People often have the misconception that their physical limitations are simply a part of "getting old".
Although aging is undoubtedly a contributing factor, by allowing the body to move the way it was meant to, age does not have to be your limiting factor. Physical therapy should safely maximize your current capabilities, while minimizing your symptoms. Continued efforts will builds towards alleviation and eventually prevention of injuries (and who says you can't have some fun in the meantime?!). Hopefully you are able to experience the essence of physical therapy, while returning to what you love or possibly regaining capabilities you thought were no longer possible.
About Prime Physical Therapy Hawaii
Kai Morigawara, President, pt, dpt
Doctor of physical therapy
I was first introduced to and fell in love with physical therapy through my volunteering experiences where I was exposed to the fruitful interactions of helping people improve how they feel and move.
I fondly recall helping with a local military Aunty who was in therapy for her recent knee surgery. From her military connections, she was highly diligent and always put in extra work for whatever was asked of her. When I asked her why she would do this, she simply said: “I know it will help me”. This left a deep impact on my because this mindset allowed her to get astronomical results in a fraction of the time compared to anyone with the same surgery.
From this example, I learned the impact of giving people the knowledge to make physical therapy meaningful and a worthwhile investment of their time. This motivation was fine-tuned through schooling for my doctorate at the USC Division of Biokinesiology and Physical Therapy, in conjunction with advice from many mentors in the field along the way. Assisting people eliminating their pain while improving their functional capabilities has developed into a career I will enjoy for the rest of my life.
My friendly, yet professional demeanor allows me to readily relate to patients. This mannerism stems from my mother, who was the ultimate giver. She readily sacrificed herself for the betterment of those around her, even if they were complete strangers. One of my fondest memories of her was when, as a child, I played under her computer desk at home while she worked on the thesis for her master’s degree. Although I would not realize the significance of this memory until much later, she graduated with honors while continuing her work full-time (she only took classes during her lunch break) and still taking care of the entire family. When I say “taking care of the entire family” she literally did everything from scratch cooking almost every night, and essentially doing all the chores (my sister – a young teenager, and me – just a little kid – will only assist in chores so much), to all the other daily hassles of life. Never did she raise a word of complaint. I will readily admit it took me a long time for me to mature enough to understand and eventually implement a bit of this in my own life, but mom ensured that I was raised with her work ethic and moral values in mind.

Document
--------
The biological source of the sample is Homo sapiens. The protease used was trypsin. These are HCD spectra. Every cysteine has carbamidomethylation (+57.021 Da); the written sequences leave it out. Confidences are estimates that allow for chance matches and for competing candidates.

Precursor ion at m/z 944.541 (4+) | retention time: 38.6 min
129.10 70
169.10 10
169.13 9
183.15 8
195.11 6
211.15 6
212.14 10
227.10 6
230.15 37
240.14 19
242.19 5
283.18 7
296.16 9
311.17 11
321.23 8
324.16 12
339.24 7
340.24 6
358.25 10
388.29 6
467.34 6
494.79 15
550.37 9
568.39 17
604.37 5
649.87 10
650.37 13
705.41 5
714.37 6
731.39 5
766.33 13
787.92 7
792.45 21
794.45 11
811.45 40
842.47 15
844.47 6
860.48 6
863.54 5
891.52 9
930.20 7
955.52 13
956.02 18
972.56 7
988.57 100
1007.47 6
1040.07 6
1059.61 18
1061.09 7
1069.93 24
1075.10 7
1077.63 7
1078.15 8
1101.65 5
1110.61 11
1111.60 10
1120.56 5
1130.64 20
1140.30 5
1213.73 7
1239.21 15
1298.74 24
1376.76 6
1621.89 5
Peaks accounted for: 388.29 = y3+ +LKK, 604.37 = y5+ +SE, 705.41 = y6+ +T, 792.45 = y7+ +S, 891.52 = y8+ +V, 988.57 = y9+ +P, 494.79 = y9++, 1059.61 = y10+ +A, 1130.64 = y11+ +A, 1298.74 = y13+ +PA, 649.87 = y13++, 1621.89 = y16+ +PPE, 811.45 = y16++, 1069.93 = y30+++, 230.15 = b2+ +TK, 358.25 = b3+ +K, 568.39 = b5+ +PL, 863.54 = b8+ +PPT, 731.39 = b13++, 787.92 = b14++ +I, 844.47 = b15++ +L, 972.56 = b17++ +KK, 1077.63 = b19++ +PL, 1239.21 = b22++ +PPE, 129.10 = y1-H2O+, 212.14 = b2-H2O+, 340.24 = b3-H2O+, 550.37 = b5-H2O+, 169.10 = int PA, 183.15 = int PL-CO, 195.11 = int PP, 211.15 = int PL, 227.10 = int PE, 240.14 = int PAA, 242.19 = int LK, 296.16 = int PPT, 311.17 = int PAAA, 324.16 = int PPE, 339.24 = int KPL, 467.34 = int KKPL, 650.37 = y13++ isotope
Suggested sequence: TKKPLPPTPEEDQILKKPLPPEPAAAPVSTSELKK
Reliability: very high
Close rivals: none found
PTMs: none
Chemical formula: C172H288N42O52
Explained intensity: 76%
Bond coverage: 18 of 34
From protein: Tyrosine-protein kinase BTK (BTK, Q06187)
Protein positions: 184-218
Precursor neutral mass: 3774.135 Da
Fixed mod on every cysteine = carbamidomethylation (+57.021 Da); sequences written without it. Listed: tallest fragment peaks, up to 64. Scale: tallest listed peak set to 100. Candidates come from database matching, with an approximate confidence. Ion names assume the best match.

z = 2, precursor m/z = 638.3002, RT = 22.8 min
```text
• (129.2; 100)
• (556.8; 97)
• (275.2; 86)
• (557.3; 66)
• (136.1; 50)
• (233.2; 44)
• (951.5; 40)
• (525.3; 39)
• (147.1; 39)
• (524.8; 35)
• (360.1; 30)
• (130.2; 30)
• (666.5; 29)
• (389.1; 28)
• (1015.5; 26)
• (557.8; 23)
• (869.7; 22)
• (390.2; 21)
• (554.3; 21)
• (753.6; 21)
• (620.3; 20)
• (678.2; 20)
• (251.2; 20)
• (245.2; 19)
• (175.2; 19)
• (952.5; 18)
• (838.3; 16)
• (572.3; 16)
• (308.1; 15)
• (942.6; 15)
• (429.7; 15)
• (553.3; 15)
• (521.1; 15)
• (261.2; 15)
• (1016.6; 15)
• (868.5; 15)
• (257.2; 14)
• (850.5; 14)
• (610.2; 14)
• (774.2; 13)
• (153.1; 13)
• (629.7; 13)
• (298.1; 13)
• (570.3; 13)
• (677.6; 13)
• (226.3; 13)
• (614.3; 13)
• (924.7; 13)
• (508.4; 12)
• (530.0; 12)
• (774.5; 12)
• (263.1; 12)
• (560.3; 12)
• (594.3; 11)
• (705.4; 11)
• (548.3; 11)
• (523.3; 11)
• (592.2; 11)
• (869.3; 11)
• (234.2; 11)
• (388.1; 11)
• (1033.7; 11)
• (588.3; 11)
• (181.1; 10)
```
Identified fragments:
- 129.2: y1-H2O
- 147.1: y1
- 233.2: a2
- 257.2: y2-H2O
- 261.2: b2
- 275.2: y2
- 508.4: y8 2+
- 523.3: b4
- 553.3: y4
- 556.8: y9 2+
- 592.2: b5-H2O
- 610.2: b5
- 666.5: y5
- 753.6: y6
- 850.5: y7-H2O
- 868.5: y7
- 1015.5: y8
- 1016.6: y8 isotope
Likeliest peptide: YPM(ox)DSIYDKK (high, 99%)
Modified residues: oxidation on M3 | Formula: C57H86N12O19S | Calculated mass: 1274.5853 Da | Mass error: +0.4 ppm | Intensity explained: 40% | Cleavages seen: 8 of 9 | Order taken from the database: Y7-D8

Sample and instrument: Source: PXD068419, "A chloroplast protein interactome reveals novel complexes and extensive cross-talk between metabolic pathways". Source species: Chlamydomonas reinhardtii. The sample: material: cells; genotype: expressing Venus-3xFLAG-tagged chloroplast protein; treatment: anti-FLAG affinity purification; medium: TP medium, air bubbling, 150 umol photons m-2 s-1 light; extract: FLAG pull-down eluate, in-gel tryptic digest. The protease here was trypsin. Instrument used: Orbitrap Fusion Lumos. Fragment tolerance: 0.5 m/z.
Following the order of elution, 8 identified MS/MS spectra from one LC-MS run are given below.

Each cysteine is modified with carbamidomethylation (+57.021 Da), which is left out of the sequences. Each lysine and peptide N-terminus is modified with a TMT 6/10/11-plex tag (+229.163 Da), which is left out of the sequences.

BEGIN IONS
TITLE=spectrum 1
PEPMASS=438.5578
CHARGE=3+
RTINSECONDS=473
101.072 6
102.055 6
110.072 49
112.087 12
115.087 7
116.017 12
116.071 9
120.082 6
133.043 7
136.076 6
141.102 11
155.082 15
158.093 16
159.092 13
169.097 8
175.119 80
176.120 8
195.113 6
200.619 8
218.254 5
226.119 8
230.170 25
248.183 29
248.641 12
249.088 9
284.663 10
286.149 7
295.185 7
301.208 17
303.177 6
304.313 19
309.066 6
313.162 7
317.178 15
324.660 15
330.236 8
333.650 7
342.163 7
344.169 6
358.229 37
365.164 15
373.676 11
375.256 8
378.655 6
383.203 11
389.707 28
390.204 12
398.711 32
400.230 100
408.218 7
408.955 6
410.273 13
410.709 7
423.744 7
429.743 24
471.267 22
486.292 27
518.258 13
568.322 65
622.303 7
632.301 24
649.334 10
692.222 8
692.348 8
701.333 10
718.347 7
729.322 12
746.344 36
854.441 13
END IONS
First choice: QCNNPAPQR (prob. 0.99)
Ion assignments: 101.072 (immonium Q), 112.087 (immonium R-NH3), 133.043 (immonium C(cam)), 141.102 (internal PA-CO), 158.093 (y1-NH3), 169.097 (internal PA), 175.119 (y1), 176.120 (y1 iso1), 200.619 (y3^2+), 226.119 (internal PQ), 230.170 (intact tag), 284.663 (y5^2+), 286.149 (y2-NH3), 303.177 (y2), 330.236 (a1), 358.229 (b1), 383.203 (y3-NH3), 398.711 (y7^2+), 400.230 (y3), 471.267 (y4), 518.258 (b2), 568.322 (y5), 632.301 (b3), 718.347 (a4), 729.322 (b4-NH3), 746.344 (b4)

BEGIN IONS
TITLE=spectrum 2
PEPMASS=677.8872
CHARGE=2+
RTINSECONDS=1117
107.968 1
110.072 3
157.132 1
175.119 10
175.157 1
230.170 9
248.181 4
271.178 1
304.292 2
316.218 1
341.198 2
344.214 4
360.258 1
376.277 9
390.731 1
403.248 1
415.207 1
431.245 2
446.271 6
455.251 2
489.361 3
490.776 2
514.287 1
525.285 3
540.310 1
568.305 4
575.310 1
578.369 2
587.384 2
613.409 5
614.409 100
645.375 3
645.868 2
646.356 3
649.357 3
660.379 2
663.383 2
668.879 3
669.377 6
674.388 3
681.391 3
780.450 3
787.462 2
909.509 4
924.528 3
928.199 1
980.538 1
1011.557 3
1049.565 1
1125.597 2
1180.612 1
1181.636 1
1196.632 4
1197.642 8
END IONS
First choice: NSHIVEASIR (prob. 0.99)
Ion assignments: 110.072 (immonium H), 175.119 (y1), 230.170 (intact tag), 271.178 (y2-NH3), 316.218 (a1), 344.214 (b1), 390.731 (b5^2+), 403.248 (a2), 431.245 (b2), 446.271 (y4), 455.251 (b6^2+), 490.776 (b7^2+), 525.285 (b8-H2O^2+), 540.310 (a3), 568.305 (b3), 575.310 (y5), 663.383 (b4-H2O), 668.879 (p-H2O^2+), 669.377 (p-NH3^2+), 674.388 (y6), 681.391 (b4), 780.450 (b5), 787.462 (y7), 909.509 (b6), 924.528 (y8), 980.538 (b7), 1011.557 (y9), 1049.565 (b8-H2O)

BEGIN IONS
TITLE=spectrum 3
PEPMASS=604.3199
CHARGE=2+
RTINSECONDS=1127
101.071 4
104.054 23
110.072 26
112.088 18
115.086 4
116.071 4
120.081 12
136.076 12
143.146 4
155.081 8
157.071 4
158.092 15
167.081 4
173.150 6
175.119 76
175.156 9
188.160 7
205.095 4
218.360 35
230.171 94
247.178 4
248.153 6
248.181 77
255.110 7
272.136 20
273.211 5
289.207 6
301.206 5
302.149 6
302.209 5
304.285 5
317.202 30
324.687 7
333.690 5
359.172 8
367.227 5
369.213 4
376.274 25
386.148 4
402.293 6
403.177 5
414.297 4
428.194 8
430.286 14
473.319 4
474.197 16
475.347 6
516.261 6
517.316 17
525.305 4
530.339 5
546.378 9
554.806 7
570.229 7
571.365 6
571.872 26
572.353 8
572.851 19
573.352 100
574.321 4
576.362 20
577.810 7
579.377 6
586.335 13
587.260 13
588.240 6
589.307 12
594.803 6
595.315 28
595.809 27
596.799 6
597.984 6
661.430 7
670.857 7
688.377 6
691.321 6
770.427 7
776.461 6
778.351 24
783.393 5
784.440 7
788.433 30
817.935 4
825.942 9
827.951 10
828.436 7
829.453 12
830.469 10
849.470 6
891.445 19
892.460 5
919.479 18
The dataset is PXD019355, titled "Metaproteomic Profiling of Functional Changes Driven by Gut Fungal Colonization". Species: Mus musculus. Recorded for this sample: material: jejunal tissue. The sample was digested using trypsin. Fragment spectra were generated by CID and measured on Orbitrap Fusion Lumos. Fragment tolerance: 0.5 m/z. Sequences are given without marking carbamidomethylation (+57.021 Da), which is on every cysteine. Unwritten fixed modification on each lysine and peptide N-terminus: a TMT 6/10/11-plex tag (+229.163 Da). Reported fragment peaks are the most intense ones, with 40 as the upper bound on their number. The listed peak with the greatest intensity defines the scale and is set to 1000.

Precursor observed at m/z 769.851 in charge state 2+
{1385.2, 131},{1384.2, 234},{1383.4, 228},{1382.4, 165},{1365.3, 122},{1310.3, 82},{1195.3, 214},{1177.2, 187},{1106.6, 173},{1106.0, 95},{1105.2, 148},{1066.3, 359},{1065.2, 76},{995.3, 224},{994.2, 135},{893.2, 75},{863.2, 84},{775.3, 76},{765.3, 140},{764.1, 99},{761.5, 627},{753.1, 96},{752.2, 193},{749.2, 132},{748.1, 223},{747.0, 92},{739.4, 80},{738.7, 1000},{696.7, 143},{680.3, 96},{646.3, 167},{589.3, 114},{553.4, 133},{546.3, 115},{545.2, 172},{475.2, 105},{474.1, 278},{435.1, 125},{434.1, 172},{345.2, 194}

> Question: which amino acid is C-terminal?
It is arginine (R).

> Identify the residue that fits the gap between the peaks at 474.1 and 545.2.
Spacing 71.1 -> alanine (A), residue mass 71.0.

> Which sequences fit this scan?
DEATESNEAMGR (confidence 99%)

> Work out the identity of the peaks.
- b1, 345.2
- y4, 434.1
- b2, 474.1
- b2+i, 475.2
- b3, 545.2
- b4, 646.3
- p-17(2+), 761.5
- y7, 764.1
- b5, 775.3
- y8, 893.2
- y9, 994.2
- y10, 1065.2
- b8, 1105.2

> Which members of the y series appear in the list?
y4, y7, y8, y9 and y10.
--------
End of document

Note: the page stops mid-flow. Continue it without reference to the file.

This is especially crucial in order to build trusting patient-therapist relationships. People are very observant of their therapists and truly appreciate dedication and kindness. My sincerity allows me to connect with patients and convey my desire to improve their quality of life. This is in conjunction with a unique treatment perspective promoting accelerated rehabilitation and injury prevention allows for optimal patient care where every session should produce immediate and noticeable improvements.
Part of my unique perspective and methodology comes from my mentor at Hawaii Sports and Balance Center (Kauai), where 40% of our clientele consisted of people with various vestibular deficits. Treatments for dizziness and imbalance require an attention to detail and sensitivity to minute changes. This skill set is universally applicable to the entire field of physical therapy in that it allows for the root of an individual’s problem to be located and directly addressed. This is apparent through treatment regimens specific to their individualistic needs whether they are young children, frail elderly adults, or even professional athletes.